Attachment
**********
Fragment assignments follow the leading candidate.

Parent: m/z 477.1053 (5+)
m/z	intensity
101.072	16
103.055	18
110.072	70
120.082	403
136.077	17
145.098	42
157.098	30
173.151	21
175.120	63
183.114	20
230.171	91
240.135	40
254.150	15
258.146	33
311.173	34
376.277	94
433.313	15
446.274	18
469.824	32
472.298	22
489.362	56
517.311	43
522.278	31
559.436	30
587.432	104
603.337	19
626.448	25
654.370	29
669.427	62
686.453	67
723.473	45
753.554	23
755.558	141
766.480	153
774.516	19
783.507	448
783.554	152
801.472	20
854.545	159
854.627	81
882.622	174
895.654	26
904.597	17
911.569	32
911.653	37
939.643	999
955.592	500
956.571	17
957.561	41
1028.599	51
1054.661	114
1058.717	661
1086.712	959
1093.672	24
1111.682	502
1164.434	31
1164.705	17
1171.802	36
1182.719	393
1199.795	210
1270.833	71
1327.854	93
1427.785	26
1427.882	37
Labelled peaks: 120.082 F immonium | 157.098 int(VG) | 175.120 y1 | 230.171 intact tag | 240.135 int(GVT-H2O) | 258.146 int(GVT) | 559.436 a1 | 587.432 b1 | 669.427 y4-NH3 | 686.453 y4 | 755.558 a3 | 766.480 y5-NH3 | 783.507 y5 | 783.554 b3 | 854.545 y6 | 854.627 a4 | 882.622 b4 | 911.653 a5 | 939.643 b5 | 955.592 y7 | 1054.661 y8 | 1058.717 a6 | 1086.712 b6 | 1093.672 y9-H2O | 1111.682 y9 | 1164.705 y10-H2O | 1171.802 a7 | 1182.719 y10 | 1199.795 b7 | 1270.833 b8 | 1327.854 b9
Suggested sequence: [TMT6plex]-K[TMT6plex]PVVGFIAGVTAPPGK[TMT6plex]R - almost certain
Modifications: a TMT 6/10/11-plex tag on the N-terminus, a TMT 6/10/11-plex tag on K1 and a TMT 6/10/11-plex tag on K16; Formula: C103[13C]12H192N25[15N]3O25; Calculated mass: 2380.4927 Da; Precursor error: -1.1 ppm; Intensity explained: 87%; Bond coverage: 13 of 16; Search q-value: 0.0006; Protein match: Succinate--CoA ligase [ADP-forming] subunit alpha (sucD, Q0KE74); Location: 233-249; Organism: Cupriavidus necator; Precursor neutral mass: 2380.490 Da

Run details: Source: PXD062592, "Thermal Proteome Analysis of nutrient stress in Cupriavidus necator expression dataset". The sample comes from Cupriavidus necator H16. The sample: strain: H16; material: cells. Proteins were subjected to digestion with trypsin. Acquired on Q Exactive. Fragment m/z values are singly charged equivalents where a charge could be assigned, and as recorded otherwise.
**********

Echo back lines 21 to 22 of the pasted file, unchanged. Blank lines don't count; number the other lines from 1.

446.274	18
469.824	32